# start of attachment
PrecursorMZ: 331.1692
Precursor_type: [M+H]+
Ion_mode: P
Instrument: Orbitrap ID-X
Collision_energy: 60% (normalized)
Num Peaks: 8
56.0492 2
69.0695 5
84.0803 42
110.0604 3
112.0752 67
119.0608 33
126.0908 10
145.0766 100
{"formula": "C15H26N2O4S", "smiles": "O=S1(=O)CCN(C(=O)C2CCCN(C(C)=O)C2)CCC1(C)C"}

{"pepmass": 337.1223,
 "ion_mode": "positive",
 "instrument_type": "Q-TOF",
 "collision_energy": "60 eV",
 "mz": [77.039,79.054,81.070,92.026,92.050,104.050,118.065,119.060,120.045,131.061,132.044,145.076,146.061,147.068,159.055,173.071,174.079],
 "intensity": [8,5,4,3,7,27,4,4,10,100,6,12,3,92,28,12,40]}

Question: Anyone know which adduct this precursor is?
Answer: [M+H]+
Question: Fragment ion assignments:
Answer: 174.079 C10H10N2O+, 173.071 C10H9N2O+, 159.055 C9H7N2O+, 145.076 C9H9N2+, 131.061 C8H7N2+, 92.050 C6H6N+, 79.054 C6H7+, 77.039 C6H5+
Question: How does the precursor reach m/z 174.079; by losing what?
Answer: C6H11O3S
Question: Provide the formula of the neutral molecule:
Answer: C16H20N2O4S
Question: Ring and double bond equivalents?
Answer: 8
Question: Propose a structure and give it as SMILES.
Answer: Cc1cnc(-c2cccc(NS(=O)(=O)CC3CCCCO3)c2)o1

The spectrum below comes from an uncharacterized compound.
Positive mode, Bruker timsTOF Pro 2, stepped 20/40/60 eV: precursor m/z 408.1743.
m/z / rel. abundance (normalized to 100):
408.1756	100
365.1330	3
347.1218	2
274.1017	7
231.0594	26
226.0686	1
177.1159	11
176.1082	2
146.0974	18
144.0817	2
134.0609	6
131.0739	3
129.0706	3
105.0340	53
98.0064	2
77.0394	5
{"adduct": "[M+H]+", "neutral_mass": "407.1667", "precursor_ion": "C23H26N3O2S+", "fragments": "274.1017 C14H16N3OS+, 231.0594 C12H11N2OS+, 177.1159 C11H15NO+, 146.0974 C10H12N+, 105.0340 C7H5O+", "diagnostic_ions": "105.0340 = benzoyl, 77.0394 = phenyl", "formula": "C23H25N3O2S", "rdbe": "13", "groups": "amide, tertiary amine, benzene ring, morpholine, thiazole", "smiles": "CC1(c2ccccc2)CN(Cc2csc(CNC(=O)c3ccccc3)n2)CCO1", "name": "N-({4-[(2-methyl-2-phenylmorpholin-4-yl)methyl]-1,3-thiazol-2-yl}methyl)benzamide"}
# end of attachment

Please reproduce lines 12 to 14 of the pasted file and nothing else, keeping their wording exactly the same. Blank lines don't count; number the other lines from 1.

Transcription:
119.0608 33
126.0908 10
145.0766 100